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"Service Dog Raven helps Vet deal with PTSD" article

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VALPARAISO | Hyper-vigilance, fear of people and crowds forced David Horton to do his grocery shopping at 3 a.m. — when few people were in the store.

"I had this overall feeling of anxiousness and I would have panic attacks," said Horton, of Hammond.

Upon his discharge in 2010 from the U.S. Army after serving three tours in Iraq, Horton was diagnosed with post-traumatic stress disorder.

Instead of accepting "Army medicine" and its penchant for "throwing a lot of pills at you," Horton sought an "alternate means of therapy" for his PTSD.

So in 2012, Horton's wife Donna brought home a purebred 9-week-old German shepherd dog, Raven. Horton sought the help of Pets N Vets, a program of the Dunes Dog Training Club in Hebron, to train Raven as his service dog.

Besides teaching Raven basic obedience, the club's instructors helped Horton to train Raven to provide deep pressure therapy — where Raven presses her body against Horton, which calms him in anxious situations.

"It's like she's giving me a hug," said Horton. "She's saying 'hey, you’re all right.'"

Raven also learned "blocking," where she places her body between Horton and any perceived threat.

"When you have a panic attack, you can feel like you're drowning. Everything closes in around you," said Horton. "This dog gives me breathing room."

Jan Koutelas, an instructor at the dog training club, was one of the group who nominated Raven for the Hero Pet Award on Sunday at the Celebration of Wildlife.

"She watches his back," said Koutelas, of the relationship between Raven and Horton. "She's his battle buddy in life."

Raven won the Hero Pet Award not only for restoring normalcy to Horton's everyday life, but also for a recent incident that prevented Horton from being severely injured or even killed.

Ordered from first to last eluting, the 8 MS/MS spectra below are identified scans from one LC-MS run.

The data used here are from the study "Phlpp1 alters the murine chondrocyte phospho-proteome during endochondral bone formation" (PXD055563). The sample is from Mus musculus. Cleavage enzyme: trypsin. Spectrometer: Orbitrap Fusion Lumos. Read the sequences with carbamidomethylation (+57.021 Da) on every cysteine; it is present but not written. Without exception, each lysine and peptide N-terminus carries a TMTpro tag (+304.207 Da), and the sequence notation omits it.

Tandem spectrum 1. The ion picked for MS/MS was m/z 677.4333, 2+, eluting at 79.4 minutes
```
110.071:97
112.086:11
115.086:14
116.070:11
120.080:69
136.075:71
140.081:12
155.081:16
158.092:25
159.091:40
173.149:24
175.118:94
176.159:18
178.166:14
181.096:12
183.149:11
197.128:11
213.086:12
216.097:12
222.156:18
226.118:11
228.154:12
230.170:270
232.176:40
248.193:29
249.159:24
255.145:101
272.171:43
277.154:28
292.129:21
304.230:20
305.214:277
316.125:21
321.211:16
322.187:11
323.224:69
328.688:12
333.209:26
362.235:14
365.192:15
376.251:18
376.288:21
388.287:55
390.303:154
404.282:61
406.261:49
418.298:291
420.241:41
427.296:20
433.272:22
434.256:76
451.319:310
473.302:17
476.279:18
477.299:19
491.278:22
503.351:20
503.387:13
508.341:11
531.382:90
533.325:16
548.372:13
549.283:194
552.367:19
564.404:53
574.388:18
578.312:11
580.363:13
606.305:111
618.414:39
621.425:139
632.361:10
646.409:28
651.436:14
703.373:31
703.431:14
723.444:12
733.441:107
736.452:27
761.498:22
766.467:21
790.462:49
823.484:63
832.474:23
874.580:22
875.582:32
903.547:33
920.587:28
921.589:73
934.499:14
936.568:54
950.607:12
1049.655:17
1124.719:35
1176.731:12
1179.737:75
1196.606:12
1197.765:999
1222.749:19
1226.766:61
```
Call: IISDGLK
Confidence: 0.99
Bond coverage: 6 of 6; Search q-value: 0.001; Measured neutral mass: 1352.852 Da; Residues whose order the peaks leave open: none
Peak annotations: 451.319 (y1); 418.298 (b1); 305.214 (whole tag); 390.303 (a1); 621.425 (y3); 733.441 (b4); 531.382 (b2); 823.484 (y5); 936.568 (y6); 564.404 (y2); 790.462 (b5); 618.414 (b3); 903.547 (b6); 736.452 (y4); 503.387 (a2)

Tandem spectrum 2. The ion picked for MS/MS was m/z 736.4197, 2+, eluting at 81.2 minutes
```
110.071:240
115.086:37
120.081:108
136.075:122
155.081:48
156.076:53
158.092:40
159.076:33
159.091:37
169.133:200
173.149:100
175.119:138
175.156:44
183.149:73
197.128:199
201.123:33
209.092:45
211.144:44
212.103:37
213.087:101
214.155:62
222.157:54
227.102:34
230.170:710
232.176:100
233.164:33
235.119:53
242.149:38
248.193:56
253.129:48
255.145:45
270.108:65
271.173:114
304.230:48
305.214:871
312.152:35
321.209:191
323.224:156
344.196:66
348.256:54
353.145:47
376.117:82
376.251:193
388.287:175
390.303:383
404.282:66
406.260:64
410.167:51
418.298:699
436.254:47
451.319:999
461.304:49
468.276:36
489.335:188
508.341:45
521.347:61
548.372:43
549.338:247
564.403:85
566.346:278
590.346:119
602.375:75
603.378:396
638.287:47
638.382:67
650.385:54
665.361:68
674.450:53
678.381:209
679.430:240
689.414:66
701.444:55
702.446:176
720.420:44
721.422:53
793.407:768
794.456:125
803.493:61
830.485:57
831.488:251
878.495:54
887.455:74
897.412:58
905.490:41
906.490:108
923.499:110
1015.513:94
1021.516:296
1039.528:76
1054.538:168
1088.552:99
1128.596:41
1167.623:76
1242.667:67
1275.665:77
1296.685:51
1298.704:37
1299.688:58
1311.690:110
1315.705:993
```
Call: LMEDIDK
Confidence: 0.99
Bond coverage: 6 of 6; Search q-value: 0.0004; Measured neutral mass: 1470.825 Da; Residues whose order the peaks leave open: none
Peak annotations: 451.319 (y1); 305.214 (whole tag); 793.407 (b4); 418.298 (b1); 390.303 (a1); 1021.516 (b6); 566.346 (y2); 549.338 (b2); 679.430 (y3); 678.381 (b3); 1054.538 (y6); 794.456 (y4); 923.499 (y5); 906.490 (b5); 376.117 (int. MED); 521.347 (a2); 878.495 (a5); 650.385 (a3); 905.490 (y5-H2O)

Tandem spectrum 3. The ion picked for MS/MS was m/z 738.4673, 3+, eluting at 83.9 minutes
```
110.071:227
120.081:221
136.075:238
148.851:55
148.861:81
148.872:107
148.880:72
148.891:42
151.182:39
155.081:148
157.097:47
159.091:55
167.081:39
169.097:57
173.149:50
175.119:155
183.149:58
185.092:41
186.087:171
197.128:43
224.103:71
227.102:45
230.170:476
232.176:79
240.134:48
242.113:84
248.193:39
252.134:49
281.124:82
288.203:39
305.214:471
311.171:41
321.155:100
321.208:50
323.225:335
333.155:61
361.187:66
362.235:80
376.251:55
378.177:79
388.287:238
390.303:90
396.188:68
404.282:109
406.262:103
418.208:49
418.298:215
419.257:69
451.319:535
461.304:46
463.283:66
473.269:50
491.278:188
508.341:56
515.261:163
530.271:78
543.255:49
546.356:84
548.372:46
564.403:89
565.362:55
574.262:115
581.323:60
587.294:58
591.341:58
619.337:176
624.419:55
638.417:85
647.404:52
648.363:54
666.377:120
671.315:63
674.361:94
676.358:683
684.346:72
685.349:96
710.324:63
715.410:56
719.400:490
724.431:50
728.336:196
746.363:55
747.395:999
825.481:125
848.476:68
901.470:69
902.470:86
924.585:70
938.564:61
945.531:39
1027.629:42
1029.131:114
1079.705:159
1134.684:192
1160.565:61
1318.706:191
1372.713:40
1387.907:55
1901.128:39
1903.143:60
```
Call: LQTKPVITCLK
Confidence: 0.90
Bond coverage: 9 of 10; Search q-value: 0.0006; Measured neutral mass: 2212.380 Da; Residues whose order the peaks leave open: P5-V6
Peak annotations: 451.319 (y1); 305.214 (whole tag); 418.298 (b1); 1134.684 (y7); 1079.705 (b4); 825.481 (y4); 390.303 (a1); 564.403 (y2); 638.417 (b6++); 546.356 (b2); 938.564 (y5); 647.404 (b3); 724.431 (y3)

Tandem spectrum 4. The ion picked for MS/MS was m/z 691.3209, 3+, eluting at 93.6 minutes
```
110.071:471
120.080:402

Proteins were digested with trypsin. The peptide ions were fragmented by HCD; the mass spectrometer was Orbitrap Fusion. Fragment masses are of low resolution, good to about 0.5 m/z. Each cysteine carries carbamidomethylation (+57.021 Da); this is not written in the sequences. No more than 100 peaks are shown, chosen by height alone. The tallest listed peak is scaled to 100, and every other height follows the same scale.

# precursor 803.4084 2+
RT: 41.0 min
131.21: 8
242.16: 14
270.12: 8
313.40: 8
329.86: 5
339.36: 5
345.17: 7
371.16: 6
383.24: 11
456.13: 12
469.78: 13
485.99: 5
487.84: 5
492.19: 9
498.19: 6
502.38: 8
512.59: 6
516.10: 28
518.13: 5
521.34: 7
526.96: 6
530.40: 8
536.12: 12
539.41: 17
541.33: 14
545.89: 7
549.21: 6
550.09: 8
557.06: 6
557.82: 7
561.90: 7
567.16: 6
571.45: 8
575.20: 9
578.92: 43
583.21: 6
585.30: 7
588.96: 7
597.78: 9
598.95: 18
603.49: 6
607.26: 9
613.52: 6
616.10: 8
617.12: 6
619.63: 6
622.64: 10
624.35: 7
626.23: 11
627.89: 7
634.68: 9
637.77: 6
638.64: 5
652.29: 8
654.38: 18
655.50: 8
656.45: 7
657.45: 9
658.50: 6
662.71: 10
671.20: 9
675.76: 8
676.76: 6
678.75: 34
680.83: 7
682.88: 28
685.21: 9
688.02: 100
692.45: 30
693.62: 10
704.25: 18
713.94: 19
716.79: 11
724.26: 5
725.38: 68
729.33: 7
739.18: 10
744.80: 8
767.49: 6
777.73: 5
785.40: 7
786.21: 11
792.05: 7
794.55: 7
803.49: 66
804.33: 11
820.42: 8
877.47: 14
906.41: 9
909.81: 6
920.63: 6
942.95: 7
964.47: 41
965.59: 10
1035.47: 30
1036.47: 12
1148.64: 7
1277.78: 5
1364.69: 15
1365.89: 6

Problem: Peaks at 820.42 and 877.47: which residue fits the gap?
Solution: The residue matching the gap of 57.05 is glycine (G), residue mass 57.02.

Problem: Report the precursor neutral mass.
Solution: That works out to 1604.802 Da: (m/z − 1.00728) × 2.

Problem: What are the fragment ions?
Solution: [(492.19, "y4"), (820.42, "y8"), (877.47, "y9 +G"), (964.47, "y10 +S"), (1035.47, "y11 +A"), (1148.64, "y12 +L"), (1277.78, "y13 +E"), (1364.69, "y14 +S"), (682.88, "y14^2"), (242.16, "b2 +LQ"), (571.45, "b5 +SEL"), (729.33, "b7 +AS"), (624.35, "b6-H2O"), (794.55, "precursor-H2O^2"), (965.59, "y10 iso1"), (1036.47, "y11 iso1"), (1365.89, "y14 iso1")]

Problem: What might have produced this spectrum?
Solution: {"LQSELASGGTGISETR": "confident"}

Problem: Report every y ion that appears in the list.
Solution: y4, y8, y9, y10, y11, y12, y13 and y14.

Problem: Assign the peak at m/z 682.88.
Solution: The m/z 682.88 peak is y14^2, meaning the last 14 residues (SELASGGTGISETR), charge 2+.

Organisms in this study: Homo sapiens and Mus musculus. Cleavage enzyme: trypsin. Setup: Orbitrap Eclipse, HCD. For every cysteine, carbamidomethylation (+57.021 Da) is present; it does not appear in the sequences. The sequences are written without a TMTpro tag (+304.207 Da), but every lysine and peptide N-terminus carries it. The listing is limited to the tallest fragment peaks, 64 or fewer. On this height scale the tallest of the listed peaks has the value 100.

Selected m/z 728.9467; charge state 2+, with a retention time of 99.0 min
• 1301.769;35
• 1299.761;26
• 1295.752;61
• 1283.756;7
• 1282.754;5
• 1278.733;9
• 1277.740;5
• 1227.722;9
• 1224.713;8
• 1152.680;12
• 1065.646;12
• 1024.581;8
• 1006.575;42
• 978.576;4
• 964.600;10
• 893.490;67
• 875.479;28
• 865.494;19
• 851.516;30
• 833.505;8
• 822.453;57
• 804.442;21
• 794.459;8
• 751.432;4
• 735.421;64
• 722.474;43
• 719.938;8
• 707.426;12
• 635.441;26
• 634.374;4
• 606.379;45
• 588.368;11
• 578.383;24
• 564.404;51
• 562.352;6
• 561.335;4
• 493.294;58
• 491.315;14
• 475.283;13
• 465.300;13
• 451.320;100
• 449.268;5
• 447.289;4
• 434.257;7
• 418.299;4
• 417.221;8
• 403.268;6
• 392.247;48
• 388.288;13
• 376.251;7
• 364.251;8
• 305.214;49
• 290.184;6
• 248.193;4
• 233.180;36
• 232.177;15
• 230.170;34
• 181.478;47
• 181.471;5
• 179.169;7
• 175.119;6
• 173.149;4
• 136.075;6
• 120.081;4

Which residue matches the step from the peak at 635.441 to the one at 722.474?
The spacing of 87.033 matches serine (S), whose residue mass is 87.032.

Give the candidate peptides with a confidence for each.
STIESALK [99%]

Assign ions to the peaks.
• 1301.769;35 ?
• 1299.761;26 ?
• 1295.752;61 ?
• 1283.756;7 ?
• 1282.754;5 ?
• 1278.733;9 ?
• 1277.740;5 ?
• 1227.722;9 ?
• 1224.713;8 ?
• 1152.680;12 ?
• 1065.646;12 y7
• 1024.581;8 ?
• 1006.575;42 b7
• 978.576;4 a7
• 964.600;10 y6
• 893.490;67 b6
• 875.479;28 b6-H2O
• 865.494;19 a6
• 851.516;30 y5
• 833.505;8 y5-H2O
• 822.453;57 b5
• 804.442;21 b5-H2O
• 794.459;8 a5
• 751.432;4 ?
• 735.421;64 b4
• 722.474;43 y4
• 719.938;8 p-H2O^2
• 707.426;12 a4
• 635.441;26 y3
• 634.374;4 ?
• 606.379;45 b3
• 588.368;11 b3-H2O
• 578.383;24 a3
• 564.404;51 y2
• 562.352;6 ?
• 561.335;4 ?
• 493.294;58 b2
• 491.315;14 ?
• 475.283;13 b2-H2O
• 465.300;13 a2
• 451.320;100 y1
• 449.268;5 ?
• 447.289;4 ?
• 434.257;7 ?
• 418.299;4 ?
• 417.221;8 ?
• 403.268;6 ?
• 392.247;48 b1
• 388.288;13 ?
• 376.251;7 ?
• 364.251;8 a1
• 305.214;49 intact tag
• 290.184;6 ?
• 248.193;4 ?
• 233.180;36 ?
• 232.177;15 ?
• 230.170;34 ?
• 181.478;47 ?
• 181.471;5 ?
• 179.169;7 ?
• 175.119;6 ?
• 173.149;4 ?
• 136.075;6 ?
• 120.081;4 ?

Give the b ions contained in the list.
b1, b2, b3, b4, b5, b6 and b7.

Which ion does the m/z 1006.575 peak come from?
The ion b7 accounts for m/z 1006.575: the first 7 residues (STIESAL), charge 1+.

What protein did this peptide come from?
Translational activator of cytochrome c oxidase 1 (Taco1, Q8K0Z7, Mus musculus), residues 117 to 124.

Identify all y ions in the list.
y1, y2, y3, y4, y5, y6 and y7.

Horton and Raven were in the parking lot of a drugstore in December when suddenly Raven lunged at Horton, pushing him to the ground just before a car shot passed them.

"If she didn't do what she had done, either the dog or me or both of us would have been hit by a car speeding by," said Horton, who attributes Raven's quick action to the canine's acute hearing.

Horton describes his bond with Raven as a “win-win.”

"It's a symbiotic relationship,” said Horton. “She can't survive without me, because I provide for her needs. But I can't survive without her, either. The only thing that would separate us would be death."

Horton said Raven’s contribution toward easing his PTSD is the dog’s every day heroic act.

"Things that people take for granted every day, now I can do," said Horton. "Now I can go to a grocery store on a busy day, just like everyone else. I don't have to focus on worrying about being on guard so much or getting caught up in the struggle of being paranoid. I can focus on my life and healing myself."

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